The Importance of Digital Platforms in Disseminating and Preserving Culture

Africa has remained a dark continent for a long period of time in terms of its visibility on a global scale. Our narratives have not been afforded recognition on the same tier as Western art and with the new hype around ‘African Art’ we are called to re-asses and monitor the dialogue around our own artistic production. Educational resources in South Africa and on the continent have allowed a Euro-centric discourse to prevail, but in the past decade things have slowly started to shift, and academic ambassadors in the diaspora have slowly and consistently been making room for our cultural output to penetrate and assemble a broader discourse.

Art Fairs and Biennales similarly provide opportunities for Art from our continent to act out a narrative, operating within a global environment amongst work from all over the world. Here, however, each piece must learn its place as part of something whole; it does not stand alone in its attempts to communicate. It is from this directory that we can begin to understand our own stories. They are never isolated from a grand narrative and we must not focus on the separation of ourselves as African but to create solidarity amongst ourselves as Africans.

Society cannot progress if we fail to understand our own culture. We must take the hotly contested hype labelled ‘African art’ and see it as an opportunity not to retaliate against a singular definition but to fully understand the complexities of the cultural landscape in which we operate, rather than allowing it to place restrictions on what we can achieve.

It must be acknowledged that in Africa we are subject to limited infrastructures across the continent that inhibit social progress within our own spaces (which goes some way to explain the ever-increasing number of artists working in the diaspora), as is the case in most third-world countries. Raphael Chikukwa (National Gallery of Zimbabwe) points out that the majority of the cultural institutions on the continent are under-funded and under-resourced. This statement serves to emphasize the importance of utilizing digital platforms to the highest degree and wherever possible, in order to create cultural archives and enable access to information beyond these physical limitations.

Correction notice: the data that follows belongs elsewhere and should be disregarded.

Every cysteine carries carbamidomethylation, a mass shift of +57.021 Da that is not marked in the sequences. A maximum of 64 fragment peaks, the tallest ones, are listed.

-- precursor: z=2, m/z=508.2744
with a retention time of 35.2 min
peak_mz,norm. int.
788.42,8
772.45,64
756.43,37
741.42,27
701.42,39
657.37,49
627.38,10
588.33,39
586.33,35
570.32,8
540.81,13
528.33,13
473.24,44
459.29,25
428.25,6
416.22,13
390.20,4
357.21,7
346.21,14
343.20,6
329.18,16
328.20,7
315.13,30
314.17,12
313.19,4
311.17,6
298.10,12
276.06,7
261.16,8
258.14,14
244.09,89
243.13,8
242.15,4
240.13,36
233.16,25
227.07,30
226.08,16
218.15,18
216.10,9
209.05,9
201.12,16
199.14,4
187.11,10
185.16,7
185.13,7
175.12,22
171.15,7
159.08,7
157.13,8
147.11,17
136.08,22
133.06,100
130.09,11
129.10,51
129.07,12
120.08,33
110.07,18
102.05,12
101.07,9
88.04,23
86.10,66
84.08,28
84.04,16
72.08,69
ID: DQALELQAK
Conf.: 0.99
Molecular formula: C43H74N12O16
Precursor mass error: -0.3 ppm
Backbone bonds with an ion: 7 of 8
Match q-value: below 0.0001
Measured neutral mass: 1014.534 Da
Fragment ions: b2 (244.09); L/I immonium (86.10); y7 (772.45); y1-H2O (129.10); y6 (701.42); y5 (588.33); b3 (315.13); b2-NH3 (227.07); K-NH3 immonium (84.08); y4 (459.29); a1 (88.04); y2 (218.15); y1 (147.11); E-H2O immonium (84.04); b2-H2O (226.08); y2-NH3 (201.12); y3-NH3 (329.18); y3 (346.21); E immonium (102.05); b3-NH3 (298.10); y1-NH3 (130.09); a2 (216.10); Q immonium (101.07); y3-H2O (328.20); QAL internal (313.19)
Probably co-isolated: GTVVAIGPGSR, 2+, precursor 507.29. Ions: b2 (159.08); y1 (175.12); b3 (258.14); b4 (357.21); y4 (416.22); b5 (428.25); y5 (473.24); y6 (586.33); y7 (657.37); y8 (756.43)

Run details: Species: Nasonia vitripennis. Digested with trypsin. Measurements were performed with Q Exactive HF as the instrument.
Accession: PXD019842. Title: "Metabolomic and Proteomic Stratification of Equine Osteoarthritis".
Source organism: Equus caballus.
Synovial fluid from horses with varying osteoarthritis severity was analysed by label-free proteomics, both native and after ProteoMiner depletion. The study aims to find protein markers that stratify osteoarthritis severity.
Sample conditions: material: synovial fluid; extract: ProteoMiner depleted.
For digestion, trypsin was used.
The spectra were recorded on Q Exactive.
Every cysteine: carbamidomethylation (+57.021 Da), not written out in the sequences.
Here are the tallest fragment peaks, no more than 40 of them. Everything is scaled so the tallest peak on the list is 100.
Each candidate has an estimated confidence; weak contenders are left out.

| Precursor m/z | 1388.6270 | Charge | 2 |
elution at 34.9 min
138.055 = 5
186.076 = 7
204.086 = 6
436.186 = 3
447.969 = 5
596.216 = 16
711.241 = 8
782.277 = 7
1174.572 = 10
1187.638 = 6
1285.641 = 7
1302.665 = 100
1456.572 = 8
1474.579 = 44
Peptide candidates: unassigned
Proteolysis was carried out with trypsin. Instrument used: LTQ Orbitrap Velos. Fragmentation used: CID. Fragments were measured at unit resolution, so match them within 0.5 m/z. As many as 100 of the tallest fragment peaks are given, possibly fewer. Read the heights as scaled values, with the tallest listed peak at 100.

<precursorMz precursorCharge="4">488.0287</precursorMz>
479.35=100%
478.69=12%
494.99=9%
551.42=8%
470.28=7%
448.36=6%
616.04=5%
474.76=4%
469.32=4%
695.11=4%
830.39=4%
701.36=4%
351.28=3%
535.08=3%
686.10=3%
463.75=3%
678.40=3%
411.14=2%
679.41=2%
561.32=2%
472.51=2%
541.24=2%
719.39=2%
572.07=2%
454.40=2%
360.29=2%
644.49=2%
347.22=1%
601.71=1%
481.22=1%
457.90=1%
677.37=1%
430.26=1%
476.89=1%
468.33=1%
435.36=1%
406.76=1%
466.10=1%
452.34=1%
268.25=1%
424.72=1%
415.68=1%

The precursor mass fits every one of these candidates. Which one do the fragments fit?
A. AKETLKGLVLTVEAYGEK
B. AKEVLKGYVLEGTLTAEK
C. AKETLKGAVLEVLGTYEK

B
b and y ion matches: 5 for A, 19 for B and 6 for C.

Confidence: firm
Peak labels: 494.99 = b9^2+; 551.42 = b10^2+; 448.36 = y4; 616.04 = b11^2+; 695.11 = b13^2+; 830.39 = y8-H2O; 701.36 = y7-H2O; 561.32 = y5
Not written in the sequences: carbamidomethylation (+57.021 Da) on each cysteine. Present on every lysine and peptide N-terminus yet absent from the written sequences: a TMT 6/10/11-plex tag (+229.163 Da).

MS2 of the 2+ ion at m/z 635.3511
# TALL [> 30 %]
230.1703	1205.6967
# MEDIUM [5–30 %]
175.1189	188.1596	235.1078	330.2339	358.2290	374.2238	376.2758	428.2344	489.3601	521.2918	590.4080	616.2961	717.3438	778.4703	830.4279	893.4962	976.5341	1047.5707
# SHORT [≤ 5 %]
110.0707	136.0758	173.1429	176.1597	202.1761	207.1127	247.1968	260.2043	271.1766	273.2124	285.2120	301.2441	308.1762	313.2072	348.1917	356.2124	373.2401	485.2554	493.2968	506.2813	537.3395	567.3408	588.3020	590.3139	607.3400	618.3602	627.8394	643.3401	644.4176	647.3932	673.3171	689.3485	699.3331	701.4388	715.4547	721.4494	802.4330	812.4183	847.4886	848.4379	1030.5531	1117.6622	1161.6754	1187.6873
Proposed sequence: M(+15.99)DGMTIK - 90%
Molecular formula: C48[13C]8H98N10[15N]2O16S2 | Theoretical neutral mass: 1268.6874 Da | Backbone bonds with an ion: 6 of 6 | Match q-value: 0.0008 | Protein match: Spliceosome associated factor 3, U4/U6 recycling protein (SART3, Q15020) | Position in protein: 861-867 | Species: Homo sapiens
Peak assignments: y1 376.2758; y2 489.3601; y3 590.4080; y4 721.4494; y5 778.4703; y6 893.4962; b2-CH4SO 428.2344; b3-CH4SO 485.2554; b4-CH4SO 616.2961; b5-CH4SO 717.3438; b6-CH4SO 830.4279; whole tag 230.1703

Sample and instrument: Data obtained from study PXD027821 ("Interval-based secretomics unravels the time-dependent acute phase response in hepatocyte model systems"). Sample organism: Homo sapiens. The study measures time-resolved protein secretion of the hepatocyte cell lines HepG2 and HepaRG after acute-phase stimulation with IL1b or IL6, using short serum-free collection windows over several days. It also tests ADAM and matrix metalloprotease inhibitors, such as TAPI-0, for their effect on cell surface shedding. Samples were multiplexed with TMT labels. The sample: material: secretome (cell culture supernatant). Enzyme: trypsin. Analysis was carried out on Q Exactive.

We have witnessed a major shift since the advent of smartphones as people are able to record and construct their own narratives - a major turning point for individualism and reclaiming ownership over our own identities. The camera entered Africa as a tool to exoticize, but now we are able to emerge from the umbra of the lens to construct our own identities and sphere of influence. Marcia Kure (artist, Bloom Art, Nigeria) shared that she hoped her work at the Cape Town Art Fair this year would relay the message that “we can all have a conversation, equally… we can all be together in a conversation” – and the creation of digital content certainly promotes this.

In the case of contemporary artistic practice in Africa, we must make every effort to sincerely record and archive artists and art initiatives across the continent. Video content is a prevalent resource for younger generations to draw from; an efficient solution to the lack of educational material currently available to students, writers, and the general public (where internet access is available). By forging connections with artists on our continent and creating spaces for conversation, we can begin recording sincere, authentic descriptions of cultural production – without the interference of a contested Western presence.  

Art reflects the times in which we live and mirrors our social context. We live a digital age and this is how we will learn our history, but also the means by which we will access and record the culture of our present. Just as art is able to transcend linguistic boundaries, digital media functions to transcend physical ones. Where artists create cultural objects imbued with meaning, digital media expands the legacy of such objects, and Museums contextualize them to preserve and safeguard these legacies.

Michaela Limberis